Monday, April 2, 2012

Modeling Mitosis

Mitosis is a confusing process if you learn about it without context.  When you think about it critically, however, each step has a clear purpose.  In order to improve our understanding of mitosis and how it occurs, we decided to model it live in class.

Each student was assigned a role as either cell membrane, centriole, chromosome, or nucleus.  In our class, we have 10-11 students, so we selected one nucleus, four students to help with the cell membrane, three students for chromosomes and two centrioles.  These numbers can be adjusted as needed, or several cells can be modeled. 

At first, we set up a "cell" on the floor with jumprope acting as cell membrane, a large laminated paper disc as the nucleus, laminated pictures of centroles, and chromosomes.  The chromosomes were also made of laminated paper, but I created them so that they velcro together on the centromere and can be pulled apart during a later phase.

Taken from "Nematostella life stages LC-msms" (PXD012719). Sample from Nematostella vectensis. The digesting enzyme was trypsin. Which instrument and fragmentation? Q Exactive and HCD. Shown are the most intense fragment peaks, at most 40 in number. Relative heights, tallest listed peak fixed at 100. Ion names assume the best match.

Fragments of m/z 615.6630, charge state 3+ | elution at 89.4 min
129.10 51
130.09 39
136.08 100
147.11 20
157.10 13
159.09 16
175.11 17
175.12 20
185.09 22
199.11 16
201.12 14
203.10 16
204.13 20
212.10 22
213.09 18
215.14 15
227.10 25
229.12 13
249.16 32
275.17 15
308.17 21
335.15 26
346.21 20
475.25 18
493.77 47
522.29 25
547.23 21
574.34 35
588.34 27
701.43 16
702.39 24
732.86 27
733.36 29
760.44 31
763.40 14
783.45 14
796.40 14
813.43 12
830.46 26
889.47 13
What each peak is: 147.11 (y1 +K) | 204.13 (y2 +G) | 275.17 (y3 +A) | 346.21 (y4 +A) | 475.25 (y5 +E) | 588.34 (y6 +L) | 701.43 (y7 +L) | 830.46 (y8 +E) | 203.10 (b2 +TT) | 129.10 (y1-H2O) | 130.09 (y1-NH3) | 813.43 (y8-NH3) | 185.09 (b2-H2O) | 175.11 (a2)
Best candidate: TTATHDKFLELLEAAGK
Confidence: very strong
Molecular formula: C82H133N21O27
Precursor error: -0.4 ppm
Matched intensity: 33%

(I made several colors of the model below.  I cut them out, then put velcro dots on the centromere so that they can connect together, then tear apart when necessary.)

Once students were sorted with their roles and had their handouts showing the phases of mitosis, we began our simulation.  First, the genetic material in the nucleus bundled together into chromosomes.  The centrioles then move to the far sides of the cell and begin to form spindle fibers (modeled by yarn) that extend towards the nucleus.  As the nucleus dissolves, the chromosomes line up in a row in the middle of the cell.  Each spindle fiber grabs onto one half of a chromosome, then pulls the halves of the chromosomes over to the sides of the cell.  At this point, two nuclei form in either side of the cell and the cell membrane students begin pinching in and creating two separate cells. 

We had to practice this a few times in order to get it right, but after a few tries, we were able to go through the whole process with little direction from teachers.  Overall, it was a fun way to get up out our seats and model a process in action!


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